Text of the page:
I have read several of Nicola Cornick’s time slip novels over the last few years and enjoyed some much more than others, but I think her new one, The Last Daughter, is her best so far. It probably helped that the historical storyline is set during one of my favourite periods of history, the Wars of the Roses, but the modern day narrative interested me too, which isn’t always the case!
Beginning in the present day, we meet Serena Warren, a young woman who is still struggling to come to terms with the disappearance of her twin sister, Caitlin, eleven years earlier – an event so traumatic, she has blocked out all memory of it. Serena is staying with an aunt in California when she receives the news she has been dreading: Caitlin’s body has been found during an archaeological dig close to their grandparents’ old home in Oxfordshire, which stands near the ruins of Minster Lovell Hall. Determined to uncover the truth, Serena returns to England and finds that once she is back in the place where Caitlin vanished all those years ago, she begins to regain her memories.
In the fifteenth century, our narrator is Anne FitzHugh, a niece of the powerful Earl of Warwick. Anne is only five years old when a marriage is arranged for her with eight-year-old Francis Lovell, a ward of Edward IV. Her new husband grows up to become a close friend and supporter of Edward’s younger brother, Richard, Duke of Gloucester (the future Richard III), and he and Anne are drawn into all the conflict and intrigue surrounding Richard’s rise to the throne – including the mystery surrounding the fate of Richard’s two nephews, the Princes in the Tower.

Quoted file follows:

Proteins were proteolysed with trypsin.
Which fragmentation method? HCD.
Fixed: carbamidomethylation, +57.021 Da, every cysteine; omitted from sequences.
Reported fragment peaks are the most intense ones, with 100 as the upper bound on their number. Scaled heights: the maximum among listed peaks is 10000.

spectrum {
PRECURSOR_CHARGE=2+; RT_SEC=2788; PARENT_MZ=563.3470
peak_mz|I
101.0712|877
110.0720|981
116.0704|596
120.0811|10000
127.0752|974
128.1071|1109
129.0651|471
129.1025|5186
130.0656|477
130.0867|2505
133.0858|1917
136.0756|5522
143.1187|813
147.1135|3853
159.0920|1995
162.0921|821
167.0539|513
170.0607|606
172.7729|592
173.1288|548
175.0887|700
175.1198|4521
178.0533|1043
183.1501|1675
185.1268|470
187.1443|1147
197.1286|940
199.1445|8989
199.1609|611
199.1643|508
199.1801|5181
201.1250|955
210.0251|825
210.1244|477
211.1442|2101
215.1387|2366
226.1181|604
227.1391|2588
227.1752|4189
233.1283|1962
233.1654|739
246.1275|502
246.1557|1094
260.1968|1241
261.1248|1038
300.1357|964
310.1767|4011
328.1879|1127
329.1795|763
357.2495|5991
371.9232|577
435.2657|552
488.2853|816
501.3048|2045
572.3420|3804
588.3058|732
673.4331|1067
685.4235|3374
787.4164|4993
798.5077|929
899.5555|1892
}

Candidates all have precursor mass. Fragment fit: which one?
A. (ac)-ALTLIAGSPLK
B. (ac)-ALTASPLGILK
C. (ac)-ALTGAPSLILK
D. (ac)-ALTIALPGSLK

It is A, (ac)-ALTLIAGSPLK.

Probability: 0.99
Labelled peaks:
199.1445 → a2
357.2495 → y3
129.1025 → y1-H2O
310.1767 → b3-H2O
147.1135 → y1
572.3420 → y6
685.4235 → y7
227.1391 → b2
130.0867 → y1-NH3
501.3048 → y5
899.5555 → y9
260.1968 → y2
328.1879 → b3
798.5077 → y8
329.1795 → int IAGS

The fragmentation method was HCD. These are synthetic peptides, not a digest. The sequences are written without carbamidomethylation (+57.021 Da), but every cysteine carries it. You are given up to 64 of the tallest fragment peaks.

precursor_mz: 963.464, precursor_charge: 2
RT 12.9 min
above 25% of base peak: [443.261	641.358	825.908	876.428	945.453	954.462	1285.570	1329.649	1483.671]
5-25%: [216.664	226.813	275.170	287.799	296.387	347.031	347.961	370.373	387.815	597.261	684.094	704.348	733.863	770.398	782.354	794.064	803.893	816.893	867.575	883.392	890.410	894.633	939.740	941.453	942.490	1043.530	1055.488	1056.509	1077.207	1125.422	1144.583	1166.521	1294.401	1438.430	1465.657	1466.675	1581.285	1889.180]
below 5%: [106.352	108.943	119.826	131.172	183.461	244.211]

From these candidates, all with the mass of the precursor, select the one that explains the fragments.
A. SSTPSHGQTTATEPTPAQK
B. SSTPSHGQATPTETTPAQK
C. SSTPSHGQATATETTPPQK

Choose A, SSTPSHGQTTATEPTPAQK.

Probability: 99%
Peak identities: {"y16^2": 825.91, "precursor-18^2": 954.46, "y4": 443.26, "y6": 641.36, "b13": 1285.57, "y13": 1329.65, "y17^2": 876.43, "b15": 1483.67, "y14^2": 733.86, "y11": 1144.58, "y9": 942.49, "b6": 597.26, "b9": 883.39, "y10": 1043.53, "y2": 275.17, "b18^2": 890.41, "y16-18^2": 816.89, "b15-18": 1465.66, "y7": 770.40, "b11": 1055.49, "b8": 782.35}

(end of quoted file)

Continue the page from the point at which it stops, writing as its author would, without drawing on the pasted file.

These two narratives are linked in a very intriguing way; I can’t say too much as it would risk spoiling the story, but it involves both a ghost story based on the famous legend of the Mistletoe Bride and the theft of a mysterious relic known as the Lovell Lodestar. Although, as with all time slip novels, there are some elements of the supernatural here, I thought everything felt reasonably convincing in the context of the story and all the different threads of the plot tie together perfectly in the end.
I liked both protagonists, Serena and Anne (and I would love to have Serena’s job, researching and arranging ‘bespoke historical tours’). Serena’s story is probably the more complex; not only is she investigating her sister’s disappearance, she is also trying to uncover the secrets of her family history with the help of her grandfather, who is suffering from dementia. I was surprised to see Lizzie Kingdom, a character from Nicola Cornick’s previous book, make an appearance as an old friend of Serena’s, and I was wary of this at first as the book featuring Lizzie, The Forgotten Sister, is my least favourite novel by Cornick. However, Lizzie fits into this particular story very well and as both books are set in Oxfordshire, it’s believable enough that she and Serena could have known each other.
I also enjoyed reading about Anne and Francis Lovell, who are usually just minor characters in the background of Richard III’s story. Their marriage is portrayed as a loving one, despite it being arranged for them as children, but not without its challenges and its ups and downs. The solution to the mystery of the Princes in the Tower is fascinating and certainly not one I’ve come across before, although I can’t say any more about it than that!
I’m looking forward to Nicola Cornick’s next book and hoping it will be as interesting and entertaining as this one!
Thanks to HQ for providing a copy of this book for review via NetGalley
Book 31/50 read for the 2021 Historical Fiction Reading Challenge.
Book 2/20 of my 20 Books of Summer 2021